Story Source:

The above story is based on materials provided by American Friends of Tel Aviv University. Note: Materials may be edited for content and length.


Journal Reference:

  1. Henning F. Horn, Zippora Brownstein, Danielle R. Lenz, Shaked Shivatzki, Amiel A. Dror, Orit Dagan-Rosenfeld, Lilach M. Friedman, Kyle J. Roux, Serguei Kozlov, Kuan-Teh Jeang, Moshe Frydman, Brian Burke, Colin L. Stewart, Karen B. Avraham. The LINC complex is essential for hearing. Journal of Clinical Investigation, 2013; DOI: 10.1172/JCI66911

Cite This Page:

American Friends of Tel Aviv University. "Discovering the missing 'LINC' to deafness." ScienceDaily. ScienceDaily, 28 January 2013. <www.sciencedaily.com/releases/2013/01/130128113926.htm>.
American Friends of Tel Aviv University. (2013, January 28). Discovering the missing 'LINC' to deafness. ScienceDaily. Retrieved October 20, 2014 from www.sciencedaily.com/releases/2013/01/130128113926.htm
American Friends of Tel Aviv University. "Discovering the missing 'LINC' to deafness." ScienceDaily. www.sciencedaily.com/releases/2013/01/130128113926.htm (accessed October 20, 2014).

Share This



More Health & Medicine News

Monday, October 20, 2014

Featured Research

from universities, journals, and other organizations


Featured Videos

from AP, Reuters, AFP, and other news services

Microneedle Patch Promises Painless Pricks

Microneedle Patch Promises Painless Pricks

Reuters - Innovations Video Online (Oct. 18, 2014) Researchers at The National University of Singapore have invented a new microneedle patch that could offer a faster and less painful delivery of drugs such as insulin and painkillers. Video provided by Reuters
Powered by NewsLook.com
Raw: Nurse Nina Pham Arrives in Maryland

Raw: Nurse Nina Pham Arrives in Maryland

AP (Oct. 17, 2014) The first nurse to be diagnosed with Ebola at a Dallas hospital walked down the stairs of an executive jet into an ambulance at an airport in Frederick, Maryland, on Thursday. Pham will be treated at the National Institutes of Health. (Oct. 16) Video provided by AP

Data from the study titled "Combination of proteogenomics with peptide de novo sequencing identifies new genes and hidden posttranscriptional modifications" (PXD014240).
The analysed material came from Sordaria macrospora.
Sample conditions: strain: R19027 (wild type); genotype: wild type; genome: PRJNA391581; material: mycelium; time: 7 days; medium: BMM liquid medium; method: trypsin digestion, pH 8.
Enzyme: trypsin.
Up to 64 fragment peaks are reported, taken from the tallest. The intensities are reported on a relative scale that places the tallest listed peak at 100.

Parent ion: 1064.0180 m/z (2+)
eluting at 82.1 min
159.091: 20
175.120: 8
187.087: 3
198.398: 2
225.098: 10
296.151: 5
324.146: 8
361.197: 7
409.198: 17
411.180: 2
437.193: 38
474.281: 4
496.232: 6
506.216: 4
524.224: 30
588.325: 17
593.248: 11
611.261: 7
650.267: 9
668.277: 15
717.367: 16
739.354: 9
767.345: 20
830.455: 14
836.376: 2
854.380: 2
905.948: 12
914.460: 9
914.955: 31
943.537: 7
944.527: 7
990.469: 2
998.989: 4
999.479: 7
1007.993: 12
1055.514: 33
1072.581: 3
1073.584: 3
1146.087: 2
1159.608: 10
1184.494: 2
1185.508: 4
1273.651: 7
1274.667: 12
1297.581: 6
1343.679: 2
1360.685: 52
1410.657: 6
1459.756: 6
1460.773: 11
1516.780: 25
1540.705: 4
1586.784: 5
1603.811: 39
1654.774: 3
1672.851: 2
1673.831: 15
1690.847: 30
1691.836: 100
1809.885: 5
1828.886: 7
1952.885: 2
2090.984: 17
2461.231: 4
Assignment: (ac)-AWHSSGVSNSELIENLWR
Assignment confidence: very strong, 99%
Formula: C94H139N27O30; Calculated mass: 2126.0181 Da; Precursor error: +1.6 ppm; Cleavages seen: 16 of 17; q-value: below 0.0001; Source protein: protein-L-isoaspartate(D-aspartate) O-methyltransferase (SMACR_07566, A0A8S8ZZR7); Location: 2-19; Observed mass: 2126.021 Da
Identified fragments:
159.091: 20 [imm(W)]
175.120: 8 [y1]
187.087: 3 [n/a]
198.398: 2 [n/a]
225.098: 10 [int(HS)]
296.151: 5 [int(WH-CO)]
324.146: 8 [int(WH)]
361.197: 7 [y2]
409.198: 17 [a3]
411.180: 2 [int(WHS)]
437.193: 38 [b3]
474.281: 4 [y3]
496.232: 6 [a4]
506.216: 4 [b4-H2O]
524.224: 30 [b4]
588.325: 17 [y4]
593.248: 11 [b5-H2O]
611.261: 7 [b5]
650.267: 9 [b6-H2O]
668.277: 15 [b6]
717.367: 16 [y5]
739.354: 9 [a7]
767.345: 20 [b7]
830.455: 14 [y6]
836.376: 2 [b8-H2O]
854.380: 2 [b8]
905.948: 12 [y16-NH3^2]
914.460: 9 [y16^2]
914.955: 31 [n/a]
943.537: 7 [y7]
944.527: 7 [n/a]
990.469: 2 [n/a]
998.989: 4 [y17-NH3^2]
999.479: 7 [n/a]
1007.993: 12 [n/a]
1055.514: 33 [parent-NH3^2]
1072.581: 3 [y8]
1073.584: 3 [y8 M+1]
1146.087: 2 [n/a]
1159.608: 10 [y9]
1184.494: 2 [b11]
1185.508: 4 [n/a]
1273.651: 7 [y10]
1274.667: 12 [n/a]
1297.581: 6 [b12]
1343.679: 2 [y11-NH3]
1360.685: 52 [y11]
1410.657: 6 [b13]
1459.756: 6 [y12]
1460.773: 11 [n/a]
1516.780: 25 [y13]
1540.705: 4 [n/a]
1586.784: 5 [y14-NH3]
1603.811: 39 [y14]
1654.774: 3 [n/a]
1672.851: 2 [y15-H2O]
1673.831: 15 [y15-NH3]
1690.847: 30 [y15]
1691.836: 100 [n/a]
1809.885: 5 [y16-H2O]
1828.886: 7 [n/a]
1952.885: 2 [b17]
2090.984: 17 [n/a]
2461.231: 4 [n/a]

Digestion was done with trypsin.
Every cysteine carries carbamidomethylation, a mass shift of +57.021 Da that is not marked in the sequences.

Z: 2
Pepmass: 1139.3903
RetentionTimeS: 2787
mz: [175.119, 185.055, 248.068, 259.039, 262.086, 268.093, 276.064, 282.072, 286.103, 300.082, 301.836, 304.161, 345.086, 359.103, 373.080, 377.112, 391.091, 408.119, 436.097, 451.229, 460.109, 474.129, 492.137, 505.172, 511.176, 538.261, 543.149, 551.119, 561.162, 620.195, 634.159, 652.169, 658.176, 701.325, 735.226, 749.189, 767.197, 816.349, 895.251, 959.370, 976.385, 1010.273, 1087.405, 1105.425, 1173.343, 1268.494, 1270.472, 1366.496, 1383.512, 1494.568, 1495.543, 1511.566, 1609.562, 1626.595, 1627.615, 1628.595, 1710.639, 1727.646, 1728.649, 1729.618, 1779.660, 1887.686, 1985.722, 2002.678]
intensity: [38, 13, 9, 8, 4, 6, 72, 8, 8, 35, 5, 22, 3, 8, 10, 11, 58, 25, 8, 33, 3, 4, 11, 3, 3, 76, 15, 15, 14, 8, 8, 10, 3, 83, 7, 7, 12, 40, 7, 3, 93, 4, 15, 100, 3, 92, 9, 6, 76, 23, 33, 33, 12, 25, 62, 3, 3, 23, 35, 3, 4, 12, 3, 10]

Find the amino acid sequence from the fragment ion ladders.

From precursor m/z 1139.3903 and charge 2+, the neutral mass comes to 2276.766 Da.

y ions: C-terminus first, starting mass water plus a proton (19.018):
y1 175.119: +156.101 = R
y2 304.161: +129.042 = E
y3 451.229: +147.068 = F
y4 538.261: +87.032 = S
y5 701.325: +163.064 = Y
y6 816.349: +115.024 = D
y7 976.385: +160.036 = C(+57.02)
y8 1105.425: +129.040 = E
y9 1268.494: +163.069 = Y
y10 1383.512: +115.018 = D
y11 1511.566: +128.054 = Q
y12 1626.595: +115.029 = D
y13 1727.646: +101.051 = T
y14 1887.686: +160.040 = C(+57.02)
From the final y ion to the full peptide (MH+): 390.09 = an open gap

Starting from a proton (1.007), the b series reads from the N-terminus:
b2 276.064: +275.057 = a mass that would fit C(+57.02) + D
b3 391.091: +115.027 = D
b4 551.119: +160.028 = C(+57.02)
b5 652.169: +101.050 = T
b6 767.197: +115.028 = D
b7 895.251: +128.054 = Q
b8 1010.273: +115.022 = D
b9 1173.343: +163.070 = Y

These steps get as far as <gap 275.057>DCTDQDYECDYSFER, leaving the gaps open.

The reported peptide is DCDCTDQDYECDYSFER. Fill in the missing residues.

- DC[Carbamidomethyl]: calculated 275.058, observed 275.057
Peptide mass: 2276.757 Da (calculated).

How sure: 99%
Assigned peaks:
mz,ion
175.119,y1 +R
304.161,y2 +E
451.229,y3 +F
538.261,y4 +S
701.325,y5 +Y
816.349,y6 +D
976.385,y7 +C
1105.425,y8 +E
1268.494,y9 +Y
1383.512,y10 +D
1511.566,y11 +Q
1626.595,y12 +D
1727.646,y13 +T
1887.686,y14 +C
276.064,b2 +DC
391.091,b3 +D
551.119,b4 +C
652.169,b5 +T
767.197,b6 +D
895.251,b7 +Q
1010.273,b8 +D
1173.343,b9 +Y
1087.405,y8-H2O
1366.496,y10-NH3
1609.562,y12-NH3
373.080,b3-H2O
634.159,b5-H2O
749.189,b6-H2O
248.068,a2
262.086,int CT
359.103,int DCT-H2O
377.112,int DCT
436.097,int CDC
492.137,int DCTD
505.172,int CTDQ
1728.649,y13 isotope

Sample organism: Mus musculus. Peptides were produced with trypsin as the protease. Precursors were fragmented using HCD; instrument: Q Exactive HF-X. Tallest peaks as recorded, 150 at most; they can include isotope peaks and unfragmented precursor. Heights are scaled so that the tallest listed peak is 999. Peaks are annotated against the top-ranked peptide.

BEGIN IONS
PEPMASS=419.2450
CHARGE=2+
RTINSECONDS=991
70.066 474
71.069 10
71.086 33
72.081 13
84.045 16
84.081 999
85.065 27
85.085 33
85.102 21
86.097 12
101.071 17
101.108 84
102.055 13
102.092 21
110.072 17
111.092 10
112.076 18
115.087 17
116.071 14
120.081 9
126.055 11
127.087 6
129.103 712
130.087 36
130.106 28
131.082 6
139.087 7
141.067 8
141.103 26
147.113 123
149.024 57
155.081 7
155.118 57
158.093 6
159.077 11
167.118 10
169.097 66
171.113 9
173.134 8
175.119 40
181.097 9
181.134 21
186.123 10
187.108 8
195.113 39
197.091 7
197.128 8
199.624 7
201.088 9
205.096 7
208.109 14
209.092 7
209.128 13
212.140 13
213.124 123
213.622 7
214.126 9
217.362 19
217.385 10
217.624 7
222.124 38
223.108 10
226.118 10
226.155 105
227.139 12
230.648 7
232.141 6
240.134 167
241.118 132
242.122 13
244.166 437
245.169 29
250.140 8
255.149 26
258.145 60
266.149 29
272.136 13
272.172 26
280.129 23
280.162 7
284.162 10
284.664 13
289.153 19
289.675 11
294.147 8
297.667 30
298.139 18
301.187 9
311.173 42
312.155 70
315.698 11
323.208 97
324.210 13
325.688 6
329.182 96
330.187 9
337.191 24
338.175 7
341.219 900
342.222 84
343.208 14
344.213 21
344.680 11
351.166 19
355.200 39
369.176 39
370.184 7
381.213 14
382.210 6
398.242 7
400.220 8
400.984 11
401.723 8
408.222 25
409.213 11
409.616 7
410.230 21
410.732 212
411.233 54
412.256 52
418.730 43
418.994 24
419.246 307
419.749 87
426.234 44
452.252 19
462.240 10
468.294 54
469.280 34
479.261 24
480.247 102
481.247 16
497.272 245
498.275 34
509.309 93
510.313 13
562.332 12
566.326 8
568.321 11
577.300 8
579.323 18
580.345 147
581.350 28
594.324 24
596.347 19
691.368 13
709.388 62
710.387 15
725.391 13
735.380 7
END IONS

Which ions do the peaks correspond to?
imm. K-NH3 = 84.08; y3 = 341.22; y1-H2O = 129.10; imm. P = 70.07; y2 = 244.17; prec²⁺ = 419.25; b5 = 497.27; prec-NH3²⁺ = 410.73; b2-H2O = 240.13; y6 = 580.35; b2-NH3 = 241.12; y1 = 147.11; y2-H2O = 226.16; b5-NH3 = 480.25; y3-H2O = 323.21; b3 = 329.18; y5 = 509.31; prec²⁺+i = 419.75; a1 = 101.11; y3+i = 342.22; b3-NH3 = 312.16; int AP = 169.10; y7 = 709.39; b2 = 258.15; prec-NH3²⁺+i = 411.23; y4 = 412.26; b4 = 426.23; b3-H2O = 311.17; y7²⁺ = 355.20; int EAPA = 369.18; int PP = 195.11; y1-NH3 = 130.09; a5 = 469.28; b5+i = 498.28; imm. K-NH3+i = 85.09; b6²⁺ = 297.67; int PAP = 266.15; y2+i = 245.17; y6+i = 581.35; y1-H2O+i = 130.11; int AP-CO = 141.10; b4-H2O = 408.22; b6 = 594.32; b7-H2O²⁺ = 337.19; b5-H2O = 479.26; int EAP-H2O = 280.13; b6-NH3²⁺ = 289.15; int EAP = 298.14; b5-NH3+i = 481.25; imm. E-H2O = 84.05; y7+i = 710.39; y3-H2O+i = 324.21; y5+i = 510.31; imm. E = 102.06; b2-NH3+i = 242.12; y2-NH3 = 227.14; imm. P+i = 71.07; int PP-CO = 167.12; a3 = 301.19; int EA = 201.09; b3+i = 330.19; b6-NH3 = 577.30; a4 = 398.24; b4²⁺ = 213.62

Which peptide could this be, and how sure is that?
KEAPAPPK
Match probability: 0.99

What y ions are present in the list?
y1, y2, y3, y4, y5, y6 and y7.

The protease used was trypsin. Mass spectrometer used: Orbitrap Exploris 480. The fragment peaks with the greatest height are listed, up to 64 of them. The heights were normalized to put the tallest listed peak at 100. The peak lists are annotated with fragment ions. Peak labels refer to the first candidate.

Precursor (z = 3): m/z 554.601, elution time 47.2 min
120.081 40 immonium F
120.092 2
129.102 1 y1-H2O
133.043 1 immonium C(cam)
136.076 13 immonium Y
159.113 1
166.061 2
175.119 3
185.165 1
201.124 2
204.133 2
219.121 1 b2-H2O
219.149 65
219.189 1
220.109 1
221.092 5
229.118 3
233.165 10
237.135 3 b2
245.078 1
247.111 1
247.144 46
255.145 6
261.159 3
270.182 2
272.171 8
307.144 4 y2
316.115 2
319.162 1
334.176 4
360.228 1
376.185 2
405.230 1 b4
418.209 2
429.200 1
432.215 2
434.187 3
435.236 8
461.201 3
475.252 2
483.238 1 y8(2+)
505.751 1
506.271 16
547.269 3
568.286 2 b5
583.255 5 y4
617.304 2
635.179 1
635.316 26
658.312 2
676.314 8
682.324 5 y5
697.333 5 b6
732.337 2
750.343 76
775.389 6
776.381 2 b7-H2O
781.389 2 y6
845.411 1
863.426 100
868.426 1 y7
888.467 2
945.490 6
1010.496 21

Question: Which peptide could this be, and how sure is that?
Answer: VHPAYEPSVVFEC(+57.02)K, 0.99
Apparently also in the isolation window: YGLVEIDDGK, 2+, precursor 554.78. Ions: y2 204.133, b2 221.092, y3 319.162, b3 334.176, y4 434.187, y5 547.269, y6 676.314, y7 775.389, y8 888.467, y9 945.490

Powered by NewsLook.com
Raw: Cruise Ship Returns to US Over Ebola Fears

Raw: Cruise Ship Returns to US Over Ebola Fears

AP (Oct. 17, 2014) A Caribbean cruise ship carrying a Dallas health care worker who is being monitored for signs of the Ebola virus is heading back to Texas, US, after being refused permission to dock in Cozumel, Mexico. (Oct. 17) Video provided by AP
Powered by NewsLook.com
Spanish Govt: Four Suspected Ebola Cases in Spain Test Negative

Spanish Govt: Four Suspected Ebola Cases in Spain Test Negative

AFP (Oct. 17, 2014) All four suspected Ebola cases admitted to hospitals in Spain on Thursday have tested negative for the deadly virus in a first round of tests, the government said Friday. Duration: 00:55 Video provided by AFP
Powered by NewsLook.com

Search ScienceDaily

Number of stories in archives: 140,361

Find with keyword(s):
Enter a keyword or phrase to search ScienceDaily for related topics and research stories.

Save/Print:
Share:

Breaking News:

Strange & Offbeat Stories


Health & Medicine

Mind & Brain

Living & Well

In Other News

... from NewsDaily.com

Science News

Health News

Environment News

Technology News



Save/Print:
Share:

Free Subscriptions


Get the latest science news with ScienceDaily's free email newsletters, updated daily and weekly. Or view hourly updated newsfeeds in your RSS reader:

Get Social & Mobile


Keep up to date with the latest news from ScienceDaily via social networks and mobile apps:

Have Feedback?


Tell us what you think of ScienceDaily -- we welcome both positive and negative comments. Have any problems using the site? Questions?
Mobile: iPhone Android Web
Follow: Facebook Twitter Google+
Subscribe: RSS Feeds Email Newsletters
Latest Headlines Health & Medicine Mind & Brain Space & Time Matter & Energy Computers & Math Plants & Animals Earth & Climate Fossils & Ruins